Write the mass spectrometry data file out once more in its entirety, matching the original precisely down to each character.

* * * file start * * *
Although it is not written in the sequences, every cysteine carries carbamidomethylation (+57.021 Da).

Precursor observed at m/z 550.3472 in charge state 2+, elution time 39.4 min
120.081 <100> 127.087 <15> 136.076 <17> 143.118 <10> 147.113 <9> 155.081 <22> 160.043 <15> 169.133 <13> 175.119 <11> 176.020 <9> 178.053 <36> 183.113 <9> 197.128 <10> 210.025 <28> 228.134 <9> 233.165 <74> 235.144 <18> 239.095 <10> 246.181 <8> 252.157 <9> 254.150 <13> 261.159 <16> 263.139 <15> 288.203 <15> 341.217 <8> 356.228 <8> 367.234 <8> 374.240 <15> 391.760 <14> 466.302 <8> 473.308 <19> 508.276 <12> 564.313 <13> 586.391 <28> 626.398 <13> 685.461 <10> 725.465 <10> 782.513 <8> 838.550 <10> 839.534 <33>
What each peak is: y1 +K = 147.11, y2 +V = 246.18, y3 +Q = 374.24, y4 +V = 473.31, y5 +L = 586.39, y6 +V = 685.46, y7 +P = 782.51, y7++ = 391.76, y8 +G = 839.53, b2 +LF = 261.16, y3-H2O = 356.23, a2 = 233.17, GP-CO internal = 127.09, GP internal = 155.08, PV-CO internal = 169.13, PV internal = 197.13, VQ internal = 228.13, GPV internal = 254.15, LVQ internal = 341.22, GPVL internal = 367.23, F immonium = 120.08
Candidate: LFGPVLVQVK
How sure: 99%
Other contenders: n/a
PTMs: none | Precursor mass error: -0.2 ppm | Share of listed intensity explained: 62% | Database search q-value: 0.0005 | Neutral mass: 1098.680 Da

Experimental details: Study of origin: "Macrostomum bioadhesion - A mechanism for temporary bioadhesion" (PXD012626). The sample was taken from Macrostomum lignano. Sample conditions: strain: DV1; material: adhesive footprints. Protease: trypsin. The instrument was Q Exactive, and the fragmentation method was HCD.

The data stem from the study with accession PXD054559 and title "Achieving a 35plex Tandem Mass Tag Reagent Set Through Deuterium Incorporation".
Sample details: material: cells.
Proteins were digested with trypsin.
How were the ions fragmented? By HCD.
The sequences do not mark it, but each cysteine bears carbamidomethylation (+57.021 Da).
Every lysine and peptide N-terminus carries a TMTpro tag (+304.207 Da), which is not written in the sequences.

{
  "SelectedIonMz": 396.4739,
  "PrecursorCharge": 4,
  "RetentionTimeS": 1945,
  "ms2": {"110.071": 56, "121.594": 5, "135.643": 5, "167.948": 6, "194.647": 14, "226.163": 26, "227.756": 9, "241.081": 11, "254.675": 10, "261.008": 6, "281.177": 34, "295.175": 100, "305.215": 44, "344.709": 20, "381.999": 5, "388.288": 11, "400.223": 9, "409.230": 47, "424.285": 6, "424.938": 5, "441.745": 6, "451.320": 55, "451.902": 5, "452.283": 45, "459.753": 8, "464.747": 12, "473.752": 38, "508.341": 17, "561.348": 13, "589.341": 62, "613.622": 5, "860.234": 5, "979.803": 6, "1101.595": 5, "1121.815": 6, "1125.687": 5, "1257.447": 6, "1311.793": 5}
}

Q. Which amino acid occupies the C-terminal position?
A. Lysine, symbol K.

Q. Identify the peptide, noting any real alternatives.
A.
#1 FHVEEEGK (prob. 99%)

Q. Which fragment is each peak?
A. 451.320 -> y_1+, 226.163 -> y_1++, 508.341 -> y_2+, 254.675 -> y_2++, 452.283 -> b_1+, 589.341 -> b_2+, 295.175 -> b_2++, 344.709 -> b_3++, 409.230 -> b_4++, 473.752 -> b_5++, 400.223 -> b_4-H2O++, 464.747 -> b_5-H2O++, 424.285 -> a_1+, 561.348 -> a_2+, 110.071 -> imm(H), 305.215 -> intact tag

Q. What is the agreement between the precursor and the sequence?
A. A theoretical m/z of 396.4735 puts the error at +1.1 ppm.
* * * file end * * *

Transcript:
Although it is not written in the sequences, every cysteine carries carbamidomethylation (+57.021 Da).

Precursor observed at m/z 550.3472 in charge state 2+, elution time 39.4 min
120.081 <100> 127.087 <15> 136.076 <17> 143.118 <10> 147.113 <9> 155.081 <22> 160.043 <15> 169.133 <13> 175.119 <11> 176.020 <9> 178.053 <36> 183.113 <9> 197.128 <10> 210.025 <28> 228.134 <9> 233.165 <74> 235.144 <18> 239.095 <10> 246.181 <8> 252.157 <9> 254.150 <13> 261.159 <16> 263.139 <15> 288.203 <15> 341.217 <8> 356.228 <8> 367.234 <8> 374.240 <15> 391.760 <14> 466.302 <8> 473.308 <19> 508.276 <12> 564.313 <13> 586.391 <28> 626.398 <13> 685.461 <10> 725.465 <10> 782.513 <8> 838.550 <10> 839.534 <33>
What each peak is: y1 +K = 147.11, y2 +V = 246.18, y3 +Q = 374.24, y4 +V = 473.31, y5 +L = 586.39, y6 +V = 685.46, y7 +P = 782.51, y7++ = 391.76, y8 +G = 839.53, b2 +LF = 261.16, y3-H2O = 356.23, a2 = 233.17, GP-CO internal = 127.09, GP internal = 155.08, PV-CO internal = 169.13, PV internal = 197.13, VQ internal = 228.13, GPV internal = 254.15, LVQ internal = 341.22, GPVL internal = 367.23, F immonium = 120.08
Candidate: LFGPVLVQVK
How sure: 99%
Other contenders: n/a
PTMs: none | Precursor mass error: -0.2 ppm | Share of listed intensity explained: 62% | Database search q-value: 0.0005 | Neutral mass: 1098.680 Da

Experimental details: Study of origin: "Macrostomum bioadhesion - A mechanism for temporary bioadhesion" (PXD012626). The sample was taken from Macrostomum lignano. Sample conditions: strain: DV1; material: adhesive footprints. Protease: trypsin. The instrument was Q Exactive, and the fragmentation method was HCD.

The data stem from the study with accession PXD054559 and title "Achieving a 35plex Tandem Mass Tag Reagent Set Through Deuterium Incorporation".
Sample details: material: cells.
Proteins were digested with trypsin.
How were the ions fragmented? By HCD.
The sequences do not mark it, but each cysteine bears carbamidomethylation (+57.021 Da).
Every lysine and peptide N-terminus carries a TMTpro tag (+304.207 Da), which is not written in the sequences.

{
  "SelectedIonMz": 396.4739,
  "PrecursorCharge": 4,
  "RetentionTimeS": 1945,
  "ms2": {"110.071": 56, "121.594": 5, "135.643": 5, "167.948": 6, "194.647": 14, "226.163": 26, "227.756": 9, "241.081": 11, "254.675": 10, "261.008": 6, "281.177": 34, "295.175": 100, "305.215": 44, "344.709": 20, "381.999": 5, "388.288": 11, "400.223": 9, "409.230": 47, "424.285": 6, "424.938": 5, "441.745": 6, "451.320": 55, "451.902": 5, "452.283": 45, "459.753": 8, "464.747": 12, "473.752": 38, "508.341": 17, "561.348": 13, "589.341": 62, "613.622": 5, "860.234": 5, "979.803": 6, "1101.595": 5, "1121.815": 6, "1125.687": 5, "1257.447": 6, "1311.793": 5}
}

Q. Which amino acid occupies the C-terminal position?
A. Lysine, symbol K.

Q. Identify the peptide, noting any real alternatives.
A.
#1 FHVEEEGK (prob. 99%)

Q. Which fragment is each peak?
A. 451.320 -> y_1+, 226.163 -> y_1++, 508.341 -> y_2+, 254.675 -> y_2++, 452.283 -> b_1+, 589.341 -> b_2+, 295.175 -> b_2++, 344.709 -> b_3++, 409.230 -> b_4++, 473.752 -> b_5++, 400.223 -> b_4-H2O++, 464.747 -> b_5-H2O++, 424.285 -> a_1+, 561.348 -> a_2+, 110.071 -> imm(H), 305.215 -> intact tag

Q. What is the agreement between the precursor and the sequence?
A. A theoretical m/z of 396.4735 puts the error at +1.1 ppm.